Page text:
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The Sift Method for Evaluating Information


S.I.F.T: Evaluate Information in a Digital World

Fact Check your Feed

  • Stop
    • Do you know the website or source of information? Start with a plan. Check your bearings and consider what you want to know and your purpose. Usually, a quick check is enough. Sometimes you'll want a deep investigation to verify all claims made and check all the sources.
  • Investigate the Source
    • Know the expertise and agenda of your source so you can interpret it. Look up your source in Wikipedia. Consider what other sites say about your source. A fact checking site may help. Read carefully and consider while you click. Open multiple tabs.
  • Find trusted coverage
    • Find trusted reporting or analysis, look for the best information on a topic, or scan multiple sources to see what consensus is. Find something more in-depth and read about more viewpoints. Look beyond the first few results, use Ctrl + F, and consider the URL. Even if you don't agree with the consensus, it will help you investigate further.
  • Trace claims, quotes, and media back to the original context
    • Trace claims, quotes and media back to the source. What was clipped out of a story/photo/video and what happened before or after? When you read the research paper mentioned in a news story, was it accurately reported? Find the original source to see the context, so you can decide if the version you have is accurately presented.


Contact me with questions: Annie Z-K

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Finding Books in SuperSearch

To find all books, check off the eBooks and Books options in the Source Types filter on the left side of the SuperSearch results page.

Finding Books in the Library Catalog

Use the Title Search to find a book whose title you know. The tages underneath each result can tell you whether the book is avaiable electronically or on the shelf in the library.

Finding Book Reviews in SuperSearch

Scroll to the Source Types filter in SuperSearch. In the filter, choose Reviews.

Finding Journal Articles in SuperSearch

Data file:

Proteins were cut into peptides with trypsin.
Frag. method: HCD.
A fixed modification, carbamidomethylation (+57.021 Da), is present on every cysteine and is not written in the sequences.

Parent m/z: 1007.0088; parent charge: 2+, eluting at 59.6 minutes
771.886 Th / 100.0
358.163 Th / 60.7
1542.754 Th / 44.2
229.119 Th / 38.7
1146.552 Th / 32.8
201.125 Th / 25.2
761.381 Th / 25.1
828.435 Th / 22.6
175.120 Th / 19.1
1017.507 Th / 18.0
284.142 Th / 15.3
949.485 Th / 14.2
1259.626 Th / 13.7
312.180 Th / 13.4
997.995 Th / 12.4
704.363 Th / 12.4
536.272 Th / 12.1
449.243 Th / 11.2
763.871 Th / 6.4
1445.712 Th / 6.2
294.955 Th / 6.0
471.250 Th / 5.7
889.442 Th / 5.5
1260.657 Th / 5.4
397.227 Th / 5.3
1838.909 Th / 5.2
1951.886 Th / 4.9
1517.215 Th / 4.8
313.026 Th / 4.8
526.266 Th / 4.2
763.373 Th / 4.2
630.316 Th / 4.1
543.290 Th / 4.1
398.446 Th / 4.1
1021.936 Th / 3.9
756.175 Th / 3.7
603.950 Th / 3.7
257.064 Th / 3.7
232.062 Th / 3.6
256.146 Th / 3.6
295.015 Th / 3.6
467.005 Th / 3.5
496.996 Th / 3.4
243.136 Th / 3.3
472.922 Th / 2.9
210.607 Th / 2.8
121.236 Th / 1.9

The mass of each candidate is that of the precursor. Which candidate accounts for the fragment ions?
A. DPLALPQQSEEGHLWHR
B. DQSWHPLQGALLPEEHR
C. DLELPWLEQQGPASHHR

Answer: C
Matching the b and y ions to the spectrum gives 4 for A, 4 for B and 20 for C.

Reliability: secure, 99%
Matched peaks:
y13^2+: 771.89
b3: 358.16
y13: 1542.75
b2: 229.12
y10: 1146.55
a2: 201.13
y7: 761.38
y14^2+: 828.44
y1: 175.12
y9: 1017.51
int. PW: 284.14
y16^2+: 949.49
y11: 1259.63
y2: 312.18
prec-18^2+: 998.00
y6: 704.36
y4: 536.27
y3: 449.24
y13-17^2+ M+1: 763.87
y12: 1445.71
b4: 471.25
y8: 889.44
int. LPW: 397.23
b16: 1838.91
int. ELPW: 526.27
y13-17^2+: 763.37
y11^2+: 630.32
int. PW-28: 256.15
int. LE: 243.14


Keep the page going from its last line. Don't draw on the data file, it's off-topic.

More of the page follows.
On the SuperSearch search results page, scroll down until you locate the Source Types filter on the left. Click on the both next to Academic Journals to limit your search results to journal articles.

Limiting to Peer Reviewed Articles in SuperSearch

Click on the box next to the "Scholarly (Peer Reviewed Journals)" filter on the left side of the SuperSearch results page.

Subject Searching in the Library Catalog

You can browse the catalog by selecting "Browse Alphabetically: By Topic" and searching for a keyword. Then choose a topic, either more narrow or broad, from the results list, to find other works on that subject.

Items from a search will also have subjects linked in the description, once you click on the title. This is called the "detailed record" of an item. Click on the left-most subject term to browse that, or the right-most term to browse the whole string of terms together.

You can also search, instead of browse, for subjects. In a subject search, choosing the most specific subject, which is the term on the far right, results in a narrower search.


Subject Searching in SuperSearch

On the SuperSearch results page, browse the subjects below each results or in the Subject filter on the left to learn more about the topic. You can see more options by clicking "Show More" on the left. You can search or browse for subjects of your choice.

Filters/Limiters in SuperSearch

SuperSearch has filters, or what it calls limiters, on the left-hand side of the results page, that can narrow your search results.